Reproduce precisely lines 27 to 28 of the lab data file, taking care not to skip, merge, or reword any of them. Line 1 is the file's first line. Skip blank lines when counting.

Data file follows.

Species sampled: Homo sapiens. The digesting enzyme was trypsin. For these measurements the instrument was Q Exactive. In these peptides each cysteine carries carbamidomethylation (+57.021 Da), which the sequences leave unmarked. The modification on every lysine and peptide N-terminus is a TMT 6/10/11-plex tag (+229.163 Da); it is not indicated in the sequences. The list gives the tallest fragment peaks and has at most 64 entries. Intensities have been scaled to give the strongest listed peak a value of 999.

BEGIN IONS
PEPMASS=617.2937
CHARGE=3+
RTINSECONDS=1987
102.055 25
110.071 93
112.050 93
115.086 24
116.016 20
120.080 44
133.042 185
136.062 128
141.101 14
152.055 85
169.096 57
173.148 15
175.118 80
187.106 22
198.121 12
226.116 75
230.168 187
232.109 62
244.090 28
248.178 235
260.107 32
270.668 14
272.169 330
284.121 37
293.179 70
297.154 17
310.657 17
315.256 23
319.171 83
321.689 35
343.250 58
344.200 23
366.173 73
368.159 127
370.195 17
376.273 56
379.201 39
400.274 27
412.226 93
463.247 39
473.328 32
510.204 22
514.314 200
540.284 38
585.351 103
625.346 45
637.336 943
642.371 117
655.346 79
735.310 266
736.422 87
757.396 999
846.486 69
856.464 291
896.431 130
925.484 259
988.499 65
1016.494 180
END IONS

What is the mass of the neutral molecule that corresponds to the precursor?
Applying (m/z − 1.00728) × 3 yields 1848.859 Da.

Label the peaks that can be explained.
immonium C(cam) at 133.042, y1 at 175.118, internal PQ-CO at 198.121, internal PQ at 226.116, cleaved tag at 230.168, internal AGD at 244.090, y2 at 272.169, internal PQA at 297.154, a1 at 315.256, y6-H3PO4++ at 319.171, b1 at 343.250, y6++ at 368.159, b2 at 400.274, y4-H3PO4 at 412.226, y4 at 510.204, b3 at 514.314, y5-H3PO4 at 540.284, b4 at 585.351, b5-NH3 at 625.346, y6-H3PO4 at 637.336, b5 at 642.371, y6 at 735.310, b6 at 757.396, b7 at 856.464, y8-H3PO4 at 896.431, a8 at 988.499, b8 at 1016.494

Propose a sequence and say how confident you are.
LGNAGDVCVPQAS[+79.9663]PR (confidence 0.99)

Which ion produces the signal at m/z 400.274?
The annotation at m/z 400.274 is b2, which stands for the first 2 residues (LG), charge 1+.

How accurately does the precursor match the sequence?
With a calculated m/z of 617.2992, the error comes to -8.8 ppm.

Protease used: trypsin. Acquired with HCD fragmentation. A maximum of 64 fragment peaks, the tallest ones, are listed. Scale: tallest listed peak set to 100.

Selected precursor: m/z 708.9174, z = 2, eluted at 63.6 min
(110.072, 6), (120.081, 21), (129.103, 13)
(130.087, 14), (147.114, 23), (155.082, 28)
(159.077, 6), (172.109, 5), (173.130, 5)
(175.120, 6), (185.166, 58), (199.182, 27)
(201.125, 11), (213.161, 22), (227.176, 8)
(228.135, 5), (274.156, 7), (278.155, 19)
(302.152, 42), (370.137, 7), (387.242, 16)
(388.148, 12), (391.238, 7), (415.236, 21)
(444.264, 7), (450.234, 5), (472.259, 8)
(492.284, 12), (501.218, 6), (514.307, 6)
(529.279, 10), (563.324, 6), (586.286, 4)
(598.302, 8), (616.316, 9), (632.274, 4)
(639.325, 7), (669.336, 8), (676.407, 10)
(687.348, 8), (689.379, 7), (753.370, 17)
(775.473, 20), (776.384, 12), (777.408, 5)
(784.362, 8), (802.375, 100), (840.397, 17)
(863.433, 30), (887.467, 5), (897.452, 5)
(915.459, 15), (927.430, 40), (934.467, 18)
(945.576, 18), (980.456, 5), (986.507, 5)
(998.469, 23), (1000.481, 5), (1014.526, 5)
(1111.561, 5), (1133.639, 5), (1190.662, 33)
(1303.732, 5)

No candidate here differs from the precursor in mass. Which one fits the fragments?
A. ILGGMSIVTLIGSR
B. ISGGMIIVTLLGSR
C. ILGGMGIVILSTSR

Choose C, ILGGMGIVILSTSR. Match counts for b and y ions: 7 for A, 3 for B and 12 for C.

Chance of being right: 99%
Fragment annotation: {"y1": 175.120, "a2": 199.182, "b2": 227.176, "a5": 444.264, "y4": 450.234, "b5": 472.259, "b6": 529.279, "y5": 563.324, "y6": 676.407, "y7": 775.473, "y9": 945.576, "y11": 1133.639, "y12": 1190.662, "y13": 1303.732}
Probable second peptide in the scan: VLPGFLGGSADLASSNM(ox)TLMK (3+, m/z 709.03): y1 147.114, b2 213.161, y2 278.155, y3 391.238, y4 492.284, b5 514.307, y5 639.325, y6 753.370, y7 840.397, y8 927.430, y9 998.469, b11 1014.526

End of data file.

270.668 14
272.169 330